Markdoc

Came across Markdoc today, made by Stripe.

Stripe is know for its excellent developer documentation – well it has to be, its probably the most important feature for the company. If you go through their documentation is not just a good reference guide, but they also allow you to interact with it to get a feel on how to use the API effectively.

Stripe built their own content authoring system and have now released this as an open source project. It supports Markdown which makes it a joy to use this tool. The tool looks great too.

The tool is so easy and pleasing to use, that I have been using this to simply write my notes 😊

What’s in a Good Error Message?

I came across this great article by Gunnar Morling and have been wanting to repost this for a while… better late then never.

So what makes a good error message then? To me, it boils down to three pieces of information which should be conveyed by an error message:

Context: What led to the error? What was the code trying to do when it failed?
The error itself: What exactly failed?
Mitigation: What needs to be done in order to overcome the error?

The reason I find this article get is cause its coming from a Software Developer keeping other developers in context. I have worked as a Product Manager & a UX professional for several years now and Error messages is one of those areas which does not get much attention.

Its always at the back of your mind but other important aspects take over and error messages typically get overlooked.

Good error messages are important. When things go wrong, these error messages are the only communication channel between your software and customer. A good error message will allow your customer to recover well or submit a support ticket – and thats $ we are talking about.

The first comment by RossVertizan on this blog also has an important aspect for good error messages:

One thing that I would add is an indication of severity. Personally, I like to have every message preceded with a word which indicates the severity of the message

Things to read for Week 44

Github gets a new CEO

GitHub CEO Nat Friedman is stepping down from his role on November 15 to become the Chairman Emeritus of the Microsoft-owned service. Thomas Dohmke, who only recently became GitHub’s chief product officer, will step into the CEO role.

Great to see a product person stepping into the shoes of a CEO.


Tesla is letting non-Tesla EVs use its Supercharger network for the first time

Tesla’s Supercharger network is often held up as the best possible example of an EV charging network: fast, reliable, and plentiful. But Tesla’s network is also exclusive to Tesla owners, meaning someone driving a Volkswagen or Ford EV wouldn’t be able to use it. But that’s now starting to change.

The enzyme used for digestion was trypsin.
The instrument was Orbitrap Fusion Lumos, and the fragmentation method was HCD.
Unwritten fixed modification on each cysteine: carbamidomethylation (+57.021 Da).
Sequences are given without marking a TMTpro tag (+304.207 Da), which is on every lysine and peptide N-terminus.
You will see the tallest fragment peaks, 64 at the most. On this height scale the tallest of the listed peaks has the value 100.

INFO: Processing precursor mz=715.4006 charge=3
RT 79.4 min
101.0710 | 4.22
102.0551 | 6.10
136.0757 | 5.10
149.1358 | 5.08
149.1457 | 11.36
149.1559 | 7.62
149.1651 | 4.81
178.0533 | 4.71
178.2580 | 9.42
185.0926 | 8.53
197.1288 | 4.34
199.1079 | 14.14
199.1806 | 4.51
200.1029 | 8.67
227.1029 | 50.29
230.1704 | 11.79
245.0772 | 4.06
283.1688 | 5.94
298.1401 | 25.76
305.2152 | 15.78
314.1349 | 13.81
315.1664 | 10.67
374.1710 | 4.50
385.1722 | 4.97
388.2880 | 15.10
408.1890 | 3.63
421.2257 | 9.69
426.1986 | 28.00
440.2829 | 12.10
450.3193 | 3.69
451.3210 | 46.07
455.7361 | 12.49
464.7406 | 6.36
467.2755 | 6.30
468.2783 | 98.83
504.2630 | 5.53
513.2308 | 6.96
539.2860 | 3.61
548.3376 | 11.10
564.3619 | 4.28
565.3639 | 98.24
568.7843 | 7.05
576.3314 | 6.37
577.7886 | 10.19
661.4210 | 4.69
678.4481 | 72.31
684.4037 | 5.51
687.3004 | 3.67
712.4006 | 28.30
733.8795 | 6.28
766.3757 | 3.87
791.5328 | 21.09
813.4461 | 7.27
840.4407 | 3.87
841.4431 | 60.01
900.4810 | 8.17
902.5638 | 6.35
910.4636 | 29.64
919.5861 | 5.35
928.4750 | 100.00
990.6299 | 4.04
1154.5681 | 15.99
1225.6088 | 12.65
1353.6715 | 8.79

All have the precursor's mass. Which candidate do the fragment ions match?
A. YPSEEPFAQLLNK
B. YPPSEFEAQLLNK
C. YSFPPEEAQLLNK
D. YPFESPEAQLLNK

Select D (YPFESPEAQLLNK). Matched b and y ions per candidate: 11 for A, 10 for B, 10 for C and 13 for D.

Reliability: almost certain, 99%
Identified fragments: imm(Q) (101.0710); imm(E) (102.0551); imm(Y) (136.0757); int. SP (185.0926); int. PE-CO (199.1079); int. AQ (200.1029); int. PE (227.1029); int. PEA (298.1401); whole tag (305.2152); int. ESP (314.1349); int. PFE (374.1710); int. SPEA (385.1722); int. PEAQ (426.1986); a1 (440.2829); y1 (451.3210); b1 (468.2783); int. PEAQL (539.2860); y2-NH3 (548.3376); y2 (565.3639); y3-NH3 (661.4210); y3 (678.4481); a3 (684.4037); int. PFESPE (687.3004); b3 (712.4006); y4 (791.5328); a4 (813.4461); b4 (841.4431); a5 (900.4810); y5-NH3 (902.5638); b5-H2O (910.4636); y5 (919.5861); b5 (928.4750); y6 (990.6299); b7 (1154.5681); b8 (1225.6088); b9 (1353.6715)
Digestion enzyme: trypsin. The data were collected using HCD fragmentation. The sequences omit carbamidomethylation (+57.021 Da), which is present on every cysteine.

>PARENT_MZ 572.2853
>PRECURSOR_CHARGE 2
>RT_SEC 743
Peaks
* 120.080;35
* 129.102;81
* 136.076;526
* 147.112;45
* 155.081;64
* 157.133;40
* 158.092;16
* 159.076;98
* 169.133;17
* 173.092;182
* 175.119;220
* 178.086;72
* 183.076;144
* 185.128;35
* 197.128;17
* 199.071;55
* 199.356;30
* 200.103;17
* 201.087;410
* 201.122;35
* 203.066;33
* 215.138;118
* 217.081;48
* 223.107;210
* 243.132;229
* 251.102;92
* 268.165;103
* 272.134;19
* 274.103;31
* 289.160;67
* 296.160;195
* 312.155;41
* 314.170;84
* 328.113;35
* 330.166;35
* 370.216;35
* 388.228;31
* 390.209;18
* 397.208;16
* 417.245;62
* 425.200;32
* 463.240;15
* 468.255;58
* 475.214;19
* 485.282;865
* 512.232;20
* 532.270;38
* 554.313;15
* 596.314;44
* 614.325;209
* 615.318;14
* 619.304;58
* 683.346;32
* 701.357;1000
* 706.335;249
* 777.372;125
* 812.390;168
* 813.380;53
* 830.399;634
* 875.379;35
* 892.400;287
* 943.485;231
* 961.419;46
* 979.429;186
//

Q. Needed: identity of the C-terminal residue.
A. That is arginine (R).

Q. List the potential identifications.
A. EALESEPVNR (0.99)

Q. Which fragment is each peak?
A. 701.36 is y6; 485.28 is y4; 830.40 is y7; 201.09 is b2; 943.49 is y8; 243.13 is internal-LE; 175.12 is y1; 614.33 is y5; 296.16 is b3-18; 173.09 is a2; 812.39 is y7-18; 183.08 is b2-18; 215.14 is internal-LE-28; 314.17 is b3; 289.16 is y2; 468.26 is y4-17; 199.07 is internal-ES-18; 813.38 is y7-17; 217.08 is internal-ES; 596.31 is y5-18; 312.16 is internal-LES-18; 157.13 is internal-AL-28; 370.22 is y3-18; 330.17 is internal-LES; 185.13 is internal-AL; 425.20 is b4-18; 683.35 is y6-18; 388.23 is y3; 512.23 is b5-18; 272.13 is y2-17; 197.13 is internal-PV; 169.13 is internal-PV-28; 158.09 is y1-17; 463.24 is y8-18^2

So how long until we start hearing about standardized car chargers?


How to design a good API and why it matters:

If you find yourself in charge of building an API for your application and need a good reference, this is a great start.


Toxiproxy

Toxiproxy is a framework for simulating network conditions. It’s made specifically to work in testing, CI and development environments, supporting deterministic tampering with connections, but with support for randomized chaos and customization.

This is a good library to have in your arsenal whether you are an Engineer, PM or QA. Testing on different network conditions is important.


Why you should develop a UX roadmap:

Thinking ahead to next quarter, consider collaborating with your fellow designers, researchers, and content strategists to develop a UX roadmap. This will prompt you to review potential work against user and business goals and prioritize the most important items. From there, you can share your draft with key stakeholders and see if they agree. Developing and refining this roadmap will help you become more strategic and focused, while helping you develop your collective perspective and voice.

Its not easy to change the culture of how things are built. It’s hard but its important to start doing this.


6 things a Product Manager is not:

4. A product manager isn’t an agile fascist

Agile and lean are all-the-rage and de rigueur in modern software development. The next statement will probably be an unfashionable one but agile isn’t the only way to build web products and waterfall isn’t evil. Product managers shouldn’t be wedded to cult agile.

This made me chuckle. Good read.


First companies and now cities battling for top talent. Good times.


Prioritize health over work. It’s important.

One more gadget: The Ember Mug 2

Coffee is probably one of the most ubiquitous and social products in the world. I’m sure tea is also somewhere right up there. So it doesn’t hurt to say a Hot Beverage.

I have seen messy desks (I have one) and extremely clean ones and a mug for a hot beverage is ubiquitous. One of the things that drives me nuts is the rate at which my beverage goes from pipping hot to stone cold. It’s not that I am lazy to get up and heat it – its the fact that every time I wake up i have the urge to make a fresh cup of hot beverage to replace my cold one. I hate wasting food.